The Majority Leader of Nigeria’s House of Representatives, the All Progressives Congress’ (APC) Femi Gbajabiamila was one of a panel of speakers at an event this evening held at one of the committee rooms in the UK’s House of Parliament in Westminster. It was the UK Diaspora Edition organised by Nigeria’s Emerging Political Leaders Forum (NEPLF), with a line-up of other speakers including, British MPs Jim Shannon and Jeremy Lefroy, Alistair Soyode the owner of the UK-based BEN TV, and Taiwo Akinola, who said he was part of a new organisation – Nigeria Intervention Movement, which he claimed was in response to the failures of the two major parties in the country – the APC and the Peoples Democratic Party (PDP).
It was a typically boisterous Nigerian crowd and Gbajabiamila bore the brunt of the tough questioning after each speaker had made their opening statements. He was put on the spot by Kinsley Ifudu, who is planning to float a new party in the country (the Nigeria Future Party). Ifudu invited the Majority Leader to look at the British MPs on the panel, stating that we could all find out how much the British lawmakers were paid, while the earnings of Gbajabiamila and colleagues remained a mystery to Nigerians. Fortunately for Gbabajabiamila, the moderators, who did a terrible job all evening, didn’t allow him to address the question. Nigerian legislators are allegedly the highest paid in the world, with some reports claiming they earn in excess of $1m a year.
Gbajabiamila also floundered when he spoke about giving the vote to diaspora Nigerians. He said it required a constitutional amendment. Someone in the audience then reminded him that he spoke earlier about reducing the age requirement for elected office through a bill. The age requirement is also in the constitution. If that didn’t require the more torturous route of constitutional amendment, the inquisitioner wondered if Gbajabiamila knew what he was talking about by claiming the diaspora vote needed a change to the constitution.
Incidentally, when Gbajabiamila arrived late for the event, one of the moderators asked the audience to rise to their feet in welcome. That request was ignored by a significant number in the audience, possibly the majority.
Earlier, Akinola said his Nigeria Intervention Movement was going to be a “third force” after the two major parties, and this “force” was triggered by the recent statement from former president Olusegun Obasanjo loaded with criticism for the current president Muhammadu Buhari. Akinola likened the APC to “APC” medication which he said “could reduce headaches, but could lead to cancer in the long term”. The APC (the political party) was meant to be the “cure” for the PDP’s 16 year misrule, but proved unable to solve Nigeria’s problems. He asked Nigerians to come together under his new platform and called for a “mobilisation of ideas”.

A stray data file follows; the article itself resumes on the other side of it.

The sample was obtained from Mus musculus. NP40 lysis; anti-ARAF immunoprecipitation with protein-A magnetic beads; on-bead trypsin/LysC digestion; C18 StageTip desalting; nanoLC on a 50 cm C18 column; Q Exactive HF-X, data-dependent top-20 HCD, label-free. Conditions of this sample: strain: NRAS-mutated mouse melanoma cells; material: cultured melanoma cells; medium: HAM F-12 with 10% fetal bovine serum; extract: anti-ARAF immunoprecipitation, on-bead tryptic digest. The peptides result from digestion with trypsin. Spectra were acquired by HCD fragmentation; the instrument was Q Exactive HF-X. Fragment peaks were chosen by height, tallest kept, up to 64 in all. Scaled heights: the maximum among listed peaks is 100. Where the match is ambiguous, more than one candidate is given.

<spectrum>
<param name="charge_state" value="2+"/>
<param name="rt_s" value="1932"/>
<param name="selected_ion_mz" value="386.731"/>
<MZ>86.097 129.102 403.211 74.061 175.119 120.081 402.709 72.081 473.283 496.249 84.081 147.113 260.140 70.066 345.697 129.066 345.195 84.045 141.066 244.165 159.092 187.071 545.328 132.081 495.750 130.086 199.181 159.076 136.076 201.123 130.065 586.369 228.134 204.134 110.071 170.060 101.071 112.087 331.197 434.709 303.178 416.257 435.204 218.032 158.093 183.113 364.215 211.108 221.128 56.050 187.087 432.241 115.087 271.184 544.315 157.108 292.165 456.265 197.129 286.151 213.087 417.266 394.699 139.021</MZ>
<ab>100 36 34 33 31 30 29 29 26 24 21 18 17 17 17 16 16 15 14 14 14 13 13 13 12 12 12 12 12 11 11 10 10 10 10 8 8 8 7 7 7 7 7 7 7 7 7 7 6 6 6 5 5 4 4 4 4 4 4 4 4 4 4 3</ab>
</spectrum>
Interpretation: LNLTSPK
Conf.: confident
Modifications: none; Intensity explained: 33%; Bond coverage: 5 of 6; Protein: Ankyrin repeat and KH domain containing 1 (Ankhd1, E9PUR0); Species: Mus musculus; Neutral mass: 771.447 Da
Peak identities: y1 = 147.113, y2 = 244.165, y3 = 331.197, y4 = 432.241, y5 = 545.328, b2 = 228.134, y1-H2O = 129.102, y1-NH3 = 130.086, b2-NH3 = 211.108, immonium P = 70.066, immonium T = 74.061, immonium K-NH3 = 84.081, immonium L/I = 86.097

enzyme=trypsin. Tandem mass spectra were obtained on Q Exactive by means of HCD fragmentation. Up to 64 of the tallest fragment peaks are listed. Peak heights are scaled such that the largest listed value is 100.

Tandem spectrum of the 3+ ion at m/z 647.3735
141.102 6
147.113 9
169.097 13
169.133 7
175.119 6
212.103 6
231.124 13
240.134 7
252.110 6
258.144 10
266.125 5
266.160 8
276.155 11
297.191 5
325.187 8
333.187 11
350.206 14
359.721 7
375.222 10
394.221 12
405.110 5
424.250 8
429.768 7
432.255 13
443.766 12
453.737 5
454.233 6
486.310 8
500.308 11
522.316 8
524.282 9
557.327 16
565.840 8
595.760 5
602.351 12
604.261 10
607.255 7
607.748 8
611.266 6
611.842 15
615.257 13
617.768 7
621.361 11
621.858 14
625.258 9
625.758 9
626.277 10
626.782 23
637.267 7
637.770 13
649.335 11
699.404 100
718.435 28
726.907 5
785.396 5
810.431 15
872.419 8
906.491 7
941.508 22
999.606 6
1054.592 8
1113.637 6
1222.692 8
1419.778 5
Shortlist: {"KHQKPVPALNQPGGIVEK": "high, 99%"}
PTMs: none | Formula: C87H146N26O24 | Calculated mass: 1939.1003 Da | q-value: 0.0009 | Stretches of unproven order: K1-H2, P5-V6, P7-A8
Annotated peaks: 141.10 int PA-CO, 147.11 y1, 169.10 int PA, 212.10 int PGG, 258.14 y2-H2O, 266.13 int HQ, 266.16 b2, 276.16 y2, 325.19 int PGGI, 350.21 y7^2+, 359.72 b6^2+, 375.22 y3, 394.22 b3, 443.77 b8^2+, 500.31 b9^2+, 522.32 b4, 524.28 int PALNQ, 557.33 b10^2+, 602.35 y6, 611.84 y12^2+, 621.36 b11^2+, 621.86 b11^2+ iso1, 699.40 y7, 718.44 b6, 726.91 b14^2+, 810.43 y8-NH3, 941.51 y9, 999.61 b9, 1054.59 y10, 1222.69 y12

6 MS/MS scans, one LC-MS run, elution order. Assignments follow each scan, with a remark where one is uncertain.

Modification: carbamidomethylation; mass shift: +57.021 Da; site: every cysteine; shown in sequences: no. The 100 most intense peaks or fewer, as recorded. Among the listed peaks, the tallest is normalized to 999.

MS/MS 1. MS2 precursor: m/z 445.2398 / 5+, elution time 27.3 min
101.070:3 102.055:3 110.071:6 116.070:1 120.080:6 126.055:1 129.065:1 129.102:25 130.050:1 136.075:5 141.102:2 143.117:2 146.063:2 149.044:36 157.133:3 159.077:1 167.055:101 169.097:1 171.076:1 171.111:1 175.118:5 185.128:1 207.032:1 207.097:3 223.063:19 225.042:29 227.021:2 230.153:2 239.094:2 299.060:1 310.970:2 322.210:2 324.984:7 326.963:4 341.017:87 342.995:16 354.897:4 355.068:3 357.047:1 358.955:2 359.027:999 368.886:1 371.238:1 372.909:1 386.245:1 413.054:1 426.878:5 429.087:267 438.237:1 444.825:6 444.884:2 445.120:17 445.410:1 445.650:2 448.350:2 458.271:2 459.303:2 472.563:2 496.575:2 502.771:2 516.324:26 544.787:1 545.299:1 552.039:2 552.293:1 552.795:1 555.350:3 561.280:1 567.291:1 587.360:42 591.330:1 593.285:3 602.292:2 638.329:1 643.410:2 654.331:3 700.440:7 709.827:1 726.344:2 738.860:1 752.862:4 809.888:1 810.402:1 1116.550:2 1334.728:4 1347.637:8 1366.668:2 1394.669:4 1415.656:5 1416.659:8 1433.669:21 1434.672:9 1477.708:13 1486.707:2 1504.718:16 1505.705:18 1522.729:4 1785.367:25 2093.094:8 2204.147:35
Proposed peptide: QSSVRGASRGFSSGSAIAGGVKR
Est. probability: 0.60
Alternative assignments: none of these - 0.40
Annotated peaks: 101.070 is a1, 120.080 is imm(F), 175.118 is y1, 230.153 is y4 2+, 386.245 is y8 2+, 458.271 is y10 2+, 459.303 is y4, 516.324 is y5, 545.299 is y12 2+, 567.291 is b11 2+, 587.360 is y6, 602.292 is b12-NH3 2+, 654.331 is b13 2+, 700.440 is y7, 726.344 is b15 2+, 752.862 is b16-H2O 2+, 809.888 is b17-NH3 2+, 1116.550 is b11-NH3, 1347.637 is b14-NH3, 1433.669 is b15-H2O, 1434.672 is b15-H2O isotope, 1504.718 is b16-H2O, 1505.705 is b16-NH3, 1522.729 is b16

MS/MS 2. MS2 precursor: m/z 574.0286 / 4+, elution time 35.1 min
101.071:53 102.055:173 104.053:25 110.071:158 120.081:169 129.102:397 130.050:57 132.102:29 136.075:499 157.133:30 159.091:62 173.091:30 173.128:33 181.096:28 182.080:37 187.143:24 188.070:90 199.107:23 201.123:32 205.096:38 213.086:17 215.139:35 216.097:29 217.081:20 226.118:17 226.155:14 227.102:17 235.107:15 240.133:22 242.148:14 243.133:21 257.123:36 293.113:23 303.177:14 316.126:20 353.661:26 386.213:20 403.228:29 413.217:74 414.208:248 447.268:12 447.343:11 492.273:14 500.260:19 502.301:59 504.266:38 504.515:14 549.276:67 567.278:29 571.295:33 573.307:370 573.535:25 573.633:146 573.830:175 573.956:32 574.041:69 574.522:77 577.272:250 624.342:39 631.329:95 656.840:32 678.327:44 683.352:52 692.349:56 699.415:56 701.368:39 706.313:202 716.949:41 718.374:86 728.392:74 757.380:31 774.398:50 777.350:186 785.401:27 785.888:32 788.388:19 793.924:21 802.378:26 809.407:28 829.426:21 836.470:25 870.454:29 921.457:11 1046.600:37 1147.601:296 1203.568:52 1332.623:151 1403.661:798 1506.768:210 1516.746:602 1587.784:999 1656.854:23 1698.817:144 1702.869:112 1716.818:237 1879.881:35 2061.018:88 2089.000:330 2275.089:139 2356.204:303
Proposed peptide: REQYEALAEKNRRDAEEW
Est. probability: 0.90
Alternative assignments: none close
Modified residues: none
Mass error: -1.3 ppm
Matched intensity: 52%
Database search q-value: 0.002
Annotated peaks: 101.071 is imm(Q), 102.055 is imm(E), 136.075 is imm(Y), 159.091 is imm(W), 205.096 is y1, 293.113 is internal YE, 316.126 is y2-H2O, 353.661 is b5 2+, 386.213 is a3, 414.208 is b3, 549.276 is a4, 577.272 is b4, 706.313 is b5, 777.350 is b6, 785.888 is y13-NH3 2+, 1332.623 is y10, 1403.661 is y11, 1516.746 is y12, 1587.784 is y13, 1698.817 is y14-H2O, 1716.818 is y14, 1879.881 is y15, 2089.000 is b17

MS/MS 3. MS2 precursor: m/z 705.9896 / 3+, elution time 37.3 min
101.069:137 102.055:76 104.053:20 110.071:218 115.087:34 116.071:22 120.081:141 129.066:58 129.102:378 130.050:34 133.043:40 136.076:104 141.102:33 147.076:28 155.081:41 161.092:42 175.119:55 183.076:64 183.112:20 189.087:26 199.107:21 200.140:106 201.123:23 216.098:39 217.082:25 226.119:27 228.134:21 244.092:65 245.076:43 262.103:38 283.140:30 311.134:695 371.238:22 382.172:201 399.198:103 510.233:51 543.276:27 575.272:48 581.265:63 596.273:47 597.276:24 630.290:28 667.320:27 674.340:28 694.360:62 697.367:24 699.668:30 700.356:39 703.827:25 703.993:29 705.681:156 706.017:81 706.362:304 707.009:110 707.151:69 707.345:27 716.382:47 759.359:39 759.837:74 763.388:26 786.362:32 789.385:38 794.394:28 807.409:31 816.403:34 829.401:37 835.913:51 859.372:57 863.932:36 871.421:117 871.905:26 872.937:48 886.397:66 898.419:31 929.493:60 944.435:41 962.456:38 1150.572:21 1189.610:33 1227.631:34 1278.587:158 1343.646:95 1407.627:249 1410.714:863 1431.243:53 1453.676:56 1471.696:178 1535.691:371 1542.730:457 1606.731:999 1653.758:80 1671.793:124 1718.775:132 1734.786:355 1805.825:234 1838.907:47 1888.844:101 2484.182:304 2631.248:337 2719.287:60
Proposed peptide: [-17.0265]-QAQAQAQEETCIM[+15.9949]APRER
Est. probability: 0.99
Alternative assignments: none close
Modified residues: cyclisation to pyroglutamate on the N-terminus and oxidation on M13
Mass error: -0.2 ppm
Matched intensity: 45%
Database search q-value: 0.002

Akinola seemed to be short on ideas himself and this was noted by someone in the audience. He spent a lot time name-dropping about how he worked with First Republic politician Anthony Enahoro, APC Chairman John Oyegun, former Lagos governor and APC bigwig Bola Tinubu and mining minister Kayode Fayemi.
Alistair Soyode informed the gathering that he was leading a new “Yes movement”. It meant “yes to good education, yes to basic healthcare” and so on. His only idea how to achieve this was by registering to vote. He argued that Nigeria could be a better nation if “we choose to become a bridge to the better future”.
Gbajabiamila devoted much of speech to steps to achieve giving Nigerians in the diaspora the vote. He said about 20m Nigerians abroad are disenfranchised and most of them live abroad because the government has failed them. He claimed that he was willing to champion a challenge in the courts on this denial of the fundamental human right to vote to Nigerians abroad. He also suggested that there were legal, political and ethnic considerations for some powers in the country to be unwilling to give Nigerians abroad the vote. This was presumably related to calculations such as most of those living abroad coming from southern Nigeria and unlikely to vote for northern candidates.
However, Gbajabiamila argued that with the $20bn remitted to Nigeria from its citizens abroad yearly, it gave them significant “financial clout and leverage”.
In what appeared to be a Freudian slip, the House Majority Leader said Nigerians should demand a “better government” and “change” in the 2019 election. This suggested that incumbent Buhari should be removed. Gbajabiamila swiftly corrected himself, with several attempts to rephrase his sentence.
MP Lefroy took up the theme of diaspora voting, saying there was a system in the UK for “proxy” voting for those who have lived abroad for up to 15 years. He said the French had an even better system with seats in parliament representing the French diaspora. Therefore a place like London, with its huge Nigerian population, could have a representative in the National Assembly. The MP asked Nigerians in the audience to consider lobbying for this sort of change.
He also asked for consideration to be given to reducing the influence of money in Nigerian politics. He gave the example of the UK where TV advertising during the general election is banned, candidates are restricted to spending £15,000 in their constituency during campaigns, even though central parties could still raise money – in the region of £10-20m for elections. Lefroy contrasted this with megabucks American elections and argued that such restrictions minimise the influence of big business who would expect favours in return for their money.
There were a variety of contributions from the audience including a George Azu who used the opportunity to demand that “Buhari must go in 2019” and he had a hastily-prepared poster to support his demand.